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Anthocyanins and Their Variation in Red Wines II. Anthocyanin Derived Pigments and Their Color Evolution

Fei He, Na-Na Liang, Lin Mu, Qiu-Hong Pan, Jun Wang, Malcolm J. Reeves and Chang-Qing Duan; Molecules 2012, 17(2), 1483-1519

Originating in the grapes, anthocyanins and their derivatives are the crucial pigments responsible for the red wine color. During wine maturation and aging, the concentration of monomeric anthocyanins declines constantly, while numerous more complex and stable anthocyanin derived pigments are formed, mainly including pyranoanthocyanins, polymeric anthocyanins produced from condensation between anthocyanin and/or flavan-3-ols directly or mediated by aldehydes. Correspondingly, their structural modifications result in a characteristic variation of color, from purple-red color in young red wines to brick-red hue of the aged. Because of the extreme complexity of chemical compounds involved, many investigations have been made using model solutions of know composition rather than wine. Thus, there is a large amount of research still required to obtain an overall perspective of the anthocyanin composition and its change with time in red wines. Future findings may well greatly revise our current interpretation of the color in red wines. This paper summarizes the most recent advances in the studies of the anthocyanins derived pigments in red wines, as well as their color evolution. (We recommend that you consult the full text of this article)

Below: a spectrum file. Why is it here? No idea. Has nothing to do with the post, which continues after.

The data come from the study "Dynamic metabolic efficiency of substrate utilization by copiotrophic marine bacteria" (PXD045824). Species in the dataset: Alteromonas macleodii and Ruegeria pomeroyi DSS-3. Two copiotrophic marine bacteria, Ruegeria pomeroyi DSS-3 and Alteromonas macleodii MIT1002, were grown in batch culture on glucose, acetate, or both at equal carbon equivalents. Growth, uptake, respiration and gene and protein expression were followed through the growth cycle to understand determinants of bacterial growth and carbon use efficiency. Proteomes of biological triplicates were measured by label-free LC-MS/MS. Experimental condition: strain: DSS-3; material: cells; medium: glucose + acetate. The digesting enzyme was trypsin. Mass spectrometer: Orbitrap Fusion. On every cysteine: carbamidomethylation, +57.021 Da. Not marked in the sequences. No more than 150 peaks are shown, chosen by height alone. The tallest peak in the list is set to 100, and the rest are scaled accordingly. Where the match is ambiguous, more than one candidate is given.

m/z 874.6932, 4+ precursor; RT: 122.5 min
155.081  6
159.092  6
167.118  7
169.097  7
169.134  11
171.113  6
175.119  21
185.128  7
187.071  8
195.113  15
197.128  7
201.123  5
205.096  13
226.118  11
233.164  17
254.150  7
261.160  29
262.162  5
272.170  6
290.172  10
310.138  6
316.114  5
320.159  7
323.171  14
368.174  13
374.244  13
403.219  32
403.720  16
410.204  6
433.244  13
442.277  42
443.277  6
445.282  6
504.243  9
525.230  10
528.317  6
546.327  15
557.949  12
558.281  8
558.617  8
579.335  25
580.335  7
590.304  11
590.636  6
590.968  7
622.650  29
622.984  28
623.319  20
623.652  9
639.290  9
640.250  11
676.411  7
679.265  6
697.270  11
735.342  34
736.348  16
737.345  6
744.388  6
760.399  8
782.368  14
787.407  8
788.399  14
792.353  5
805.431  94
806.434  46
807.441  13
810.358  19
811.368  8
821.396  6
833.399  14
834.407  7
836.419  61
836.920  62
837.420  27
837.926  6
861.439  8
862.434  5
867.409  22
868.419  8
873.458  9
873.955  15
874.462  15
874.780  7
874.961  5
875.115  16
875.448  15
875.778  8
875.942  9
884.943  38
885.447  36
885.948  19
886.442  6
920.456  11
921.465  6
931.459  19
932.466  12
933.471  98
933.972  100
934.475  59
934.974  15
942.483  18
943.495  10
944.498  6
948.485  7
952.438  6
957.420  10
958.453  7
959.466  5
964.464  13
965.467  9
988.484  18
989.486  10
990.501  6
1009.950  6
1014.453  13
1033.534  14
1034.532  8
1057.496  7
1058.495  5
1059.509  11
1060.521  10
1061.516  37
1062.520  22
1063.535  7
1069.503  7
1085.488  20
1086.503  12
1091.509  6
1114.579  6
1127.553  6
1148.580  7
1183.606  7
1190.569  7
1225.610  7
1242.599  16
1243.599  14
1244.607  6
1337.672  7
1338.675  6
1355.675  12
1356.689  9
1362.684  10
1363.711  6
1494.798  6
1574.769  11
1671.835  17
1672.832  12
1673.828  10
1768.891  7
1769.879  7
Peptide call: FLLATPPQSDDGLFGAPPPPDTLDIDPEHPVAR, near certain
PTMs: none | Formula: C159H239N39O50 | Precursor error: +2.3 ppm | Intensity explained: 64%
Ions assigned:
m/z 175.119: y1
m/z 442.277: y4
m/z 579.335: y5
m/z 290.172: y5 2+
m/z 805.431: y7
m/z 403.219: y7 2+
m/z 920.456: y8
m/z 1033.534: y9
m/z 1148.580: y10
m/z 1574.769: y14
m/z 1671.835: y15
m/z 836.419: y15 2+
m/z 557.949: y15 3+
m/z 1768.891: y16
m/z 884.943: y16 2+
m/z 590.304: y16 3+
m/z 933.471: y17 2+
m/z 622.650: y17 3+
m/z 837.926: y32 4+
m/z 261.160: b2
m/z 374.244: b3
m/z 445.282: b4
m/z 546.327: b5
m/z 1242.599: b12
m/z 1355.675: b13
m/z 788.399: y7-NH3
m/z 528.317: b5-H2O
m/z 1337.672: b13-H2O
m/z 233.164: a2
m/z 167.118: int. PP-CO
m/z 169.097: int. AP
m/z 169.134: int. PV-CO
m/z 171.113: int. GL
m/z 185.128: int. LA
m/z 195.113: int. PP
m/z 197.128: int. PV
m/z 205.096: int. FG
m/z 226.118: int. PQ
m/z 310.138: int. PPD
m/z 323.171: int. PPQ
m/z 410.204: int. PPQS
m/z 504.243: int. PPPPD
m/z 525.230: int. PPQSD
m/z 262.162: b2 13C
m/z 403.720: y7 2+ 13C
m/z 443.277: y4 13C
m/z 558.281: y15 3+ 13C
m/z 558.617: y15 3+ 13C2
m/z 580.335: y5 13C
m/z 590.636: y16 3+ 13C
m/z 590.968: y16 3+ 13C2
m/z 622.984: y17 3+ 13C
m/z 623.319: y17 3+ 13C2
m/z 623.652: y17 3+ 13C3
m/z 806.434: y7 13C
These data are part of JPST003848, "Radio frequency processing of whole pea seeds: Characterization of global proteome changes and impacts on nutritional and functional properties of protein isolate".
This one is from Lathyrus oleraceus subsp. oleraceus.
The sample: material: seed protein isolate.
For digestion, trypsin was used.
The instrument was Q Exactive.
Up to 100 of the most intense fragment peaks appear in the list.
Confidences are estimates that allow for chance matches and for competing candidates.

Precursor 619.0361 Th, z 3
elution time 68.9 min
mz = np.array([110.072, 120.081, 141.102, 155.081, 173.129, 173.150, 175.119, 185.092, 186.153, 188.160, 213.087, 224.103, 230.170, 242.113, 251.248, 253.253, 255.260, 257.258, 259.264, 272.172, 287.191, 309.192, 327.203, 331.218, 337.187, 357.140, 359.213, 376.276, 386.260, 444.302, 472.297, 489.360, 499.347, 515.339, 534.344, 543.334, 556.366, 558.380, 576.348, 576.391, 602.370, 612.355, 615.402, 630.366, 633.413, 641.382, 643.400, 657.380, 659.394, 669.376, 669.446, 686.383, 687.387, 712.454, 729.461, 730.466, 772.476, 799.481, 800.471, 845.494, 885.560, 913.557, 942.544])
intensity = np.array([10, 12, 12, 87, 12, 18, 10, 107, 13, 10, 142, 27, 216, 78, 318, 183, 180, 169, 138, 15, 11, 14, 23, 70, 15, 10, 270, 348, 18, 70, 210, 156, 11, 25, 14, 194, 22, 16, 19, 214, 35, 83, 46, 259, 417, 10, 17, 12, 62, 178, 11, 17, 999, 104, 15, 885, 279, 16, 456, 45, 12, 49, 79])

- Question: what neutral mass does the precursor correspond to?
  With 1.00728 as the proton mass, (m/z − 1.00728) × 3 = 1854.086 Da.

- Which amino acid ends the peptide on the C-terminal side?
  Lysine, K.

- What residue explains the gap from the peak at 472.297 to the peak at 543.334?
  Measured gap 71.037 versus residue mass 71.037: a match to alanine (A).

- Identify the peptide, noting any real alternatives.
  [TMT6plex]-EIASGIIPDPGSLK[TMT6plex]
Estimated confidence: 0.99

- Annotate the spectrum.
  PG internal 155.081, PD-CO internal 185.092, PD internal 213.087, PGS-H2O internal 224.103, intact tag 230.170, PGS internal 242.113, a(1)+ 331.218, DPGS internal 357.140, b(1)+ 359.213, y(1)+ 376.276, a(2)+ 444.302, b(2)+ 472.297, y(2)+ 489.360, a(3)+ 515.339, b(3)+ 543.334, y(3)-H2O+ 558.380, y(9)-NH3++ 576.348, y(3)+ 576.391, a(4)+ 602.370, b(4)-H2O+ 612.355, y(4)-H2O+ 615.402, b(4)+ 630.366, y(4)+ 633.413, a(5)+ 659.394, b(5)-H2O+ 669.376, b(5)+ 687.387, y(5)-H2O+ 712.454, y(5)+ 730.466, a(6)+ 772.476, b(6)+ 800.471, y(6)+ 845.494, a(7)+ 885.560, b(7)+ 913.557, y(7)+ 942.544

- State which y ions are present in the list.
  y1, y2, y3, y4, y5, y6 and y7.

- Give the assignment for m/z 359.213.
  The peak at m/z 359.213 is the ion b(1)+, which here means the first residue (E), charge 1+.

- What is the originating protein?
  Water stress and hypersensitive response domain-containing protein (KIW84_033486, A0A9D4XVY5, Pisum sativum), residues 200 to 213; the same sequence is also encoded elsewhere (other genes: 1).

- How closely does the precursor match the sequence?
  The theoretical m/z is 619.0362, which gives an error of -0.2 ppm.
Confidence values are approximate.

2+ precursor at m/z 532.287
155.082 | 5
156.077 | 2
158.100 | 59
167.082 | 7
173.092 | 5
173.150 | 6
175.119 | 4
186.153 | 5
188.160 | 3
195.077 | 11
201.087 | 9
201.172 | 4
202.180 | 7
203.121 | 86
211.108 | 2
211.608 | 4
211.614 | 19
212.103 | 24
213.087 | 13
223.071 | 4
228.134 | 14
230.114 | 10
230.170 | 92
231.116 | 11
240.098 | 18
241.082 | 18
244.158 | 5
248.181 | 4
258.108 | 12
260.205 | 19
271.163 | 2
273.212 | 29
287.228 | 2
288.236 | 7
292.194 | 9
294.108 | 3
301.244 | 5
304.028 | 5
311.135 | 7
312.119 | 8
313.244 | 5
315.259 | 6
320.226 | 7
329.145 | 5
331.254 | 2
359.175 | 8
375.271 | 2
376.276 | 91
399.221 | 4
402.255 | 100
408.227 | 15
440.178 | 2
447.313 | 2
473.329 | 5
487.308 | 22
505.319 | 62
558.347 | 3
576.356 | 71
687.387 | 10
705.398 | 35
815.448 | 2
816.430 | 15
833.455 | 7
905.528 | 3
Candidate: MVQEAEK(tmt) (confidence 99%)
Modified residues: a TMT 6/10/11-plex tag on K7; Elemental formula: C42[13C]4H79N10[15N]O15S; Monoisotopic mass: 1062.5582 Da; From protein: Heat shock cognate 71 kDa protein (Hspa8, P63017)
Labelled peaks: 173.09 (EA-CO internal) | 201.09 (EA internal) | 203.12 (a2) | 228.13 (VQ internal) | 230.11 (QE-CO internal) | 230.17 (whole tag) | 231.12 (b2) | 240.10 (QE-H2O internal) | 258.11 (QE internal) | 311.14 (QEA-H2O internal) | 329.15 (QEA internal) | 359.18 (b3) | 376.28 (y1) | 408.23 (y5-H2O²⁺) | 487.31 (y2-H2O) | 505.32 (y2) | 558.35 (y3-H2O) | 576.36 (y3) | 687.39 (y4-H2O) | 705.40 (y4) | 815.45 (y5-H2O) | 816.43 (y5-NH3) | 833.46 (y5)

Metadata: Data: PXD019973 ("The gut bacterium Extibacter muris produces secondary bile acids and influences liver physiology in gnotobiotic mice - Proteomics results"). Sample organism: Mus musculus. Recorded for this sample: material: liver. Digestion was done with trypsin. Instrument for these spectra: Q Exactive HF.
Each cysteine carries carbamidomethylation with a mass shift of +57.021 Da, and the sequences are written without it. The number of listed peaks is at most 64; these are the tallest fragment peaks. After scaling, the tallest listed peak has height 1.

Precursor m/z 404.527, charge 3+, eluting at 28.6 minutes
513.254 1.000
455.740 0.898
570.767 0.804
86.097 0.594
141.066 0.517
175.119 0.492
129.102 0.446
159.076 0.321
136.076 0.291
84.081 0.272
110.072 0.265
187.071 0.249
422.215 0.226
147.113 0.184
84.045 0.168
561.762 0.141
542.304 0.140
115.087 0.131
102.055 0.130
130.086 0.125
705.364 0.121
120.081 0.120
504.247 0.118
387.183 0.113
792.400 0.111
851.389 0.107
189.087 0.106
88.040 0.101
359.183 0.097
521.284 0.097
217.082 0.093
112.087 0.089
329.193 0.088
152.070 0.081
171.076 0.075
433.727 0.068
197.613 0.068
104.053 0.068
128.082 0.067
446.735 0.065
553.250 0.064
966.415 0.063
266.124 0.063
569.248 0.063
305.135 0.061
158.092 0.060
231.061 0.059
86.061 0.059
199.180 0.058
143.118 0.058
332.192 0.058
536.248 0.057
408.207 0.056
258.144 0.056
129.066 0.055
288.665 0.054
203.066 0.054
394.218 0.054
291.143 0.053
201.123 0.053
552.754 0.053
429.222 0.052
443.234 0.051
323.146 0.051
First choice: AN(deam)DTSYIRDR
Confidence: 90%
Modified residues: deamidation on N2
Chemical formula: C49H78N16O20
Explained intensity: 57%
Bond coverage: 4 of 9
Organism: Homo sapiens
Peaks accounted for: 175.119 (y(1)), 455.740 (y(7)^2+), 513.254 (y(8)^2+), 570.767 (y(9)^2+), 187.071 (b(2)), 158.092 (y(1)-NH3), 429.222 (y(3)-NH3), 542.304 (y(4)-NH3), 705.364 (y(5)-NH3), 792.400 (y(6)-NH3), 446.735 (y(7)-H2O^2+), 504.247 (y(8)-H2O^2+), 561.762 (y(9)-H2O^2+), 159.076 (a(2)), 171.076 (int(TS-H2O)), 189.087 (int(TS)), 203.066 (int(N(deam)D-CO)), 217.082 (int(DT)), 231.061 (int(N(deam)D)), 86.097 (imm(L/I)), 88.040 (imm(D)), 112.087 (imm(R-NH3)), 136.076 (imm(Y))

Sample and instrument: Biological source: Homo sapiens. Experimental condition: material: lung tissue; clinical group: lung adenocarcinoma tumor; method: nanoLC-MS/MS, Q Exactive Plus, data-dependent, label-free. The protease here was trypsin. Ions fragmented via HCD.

Published on 21/05/2013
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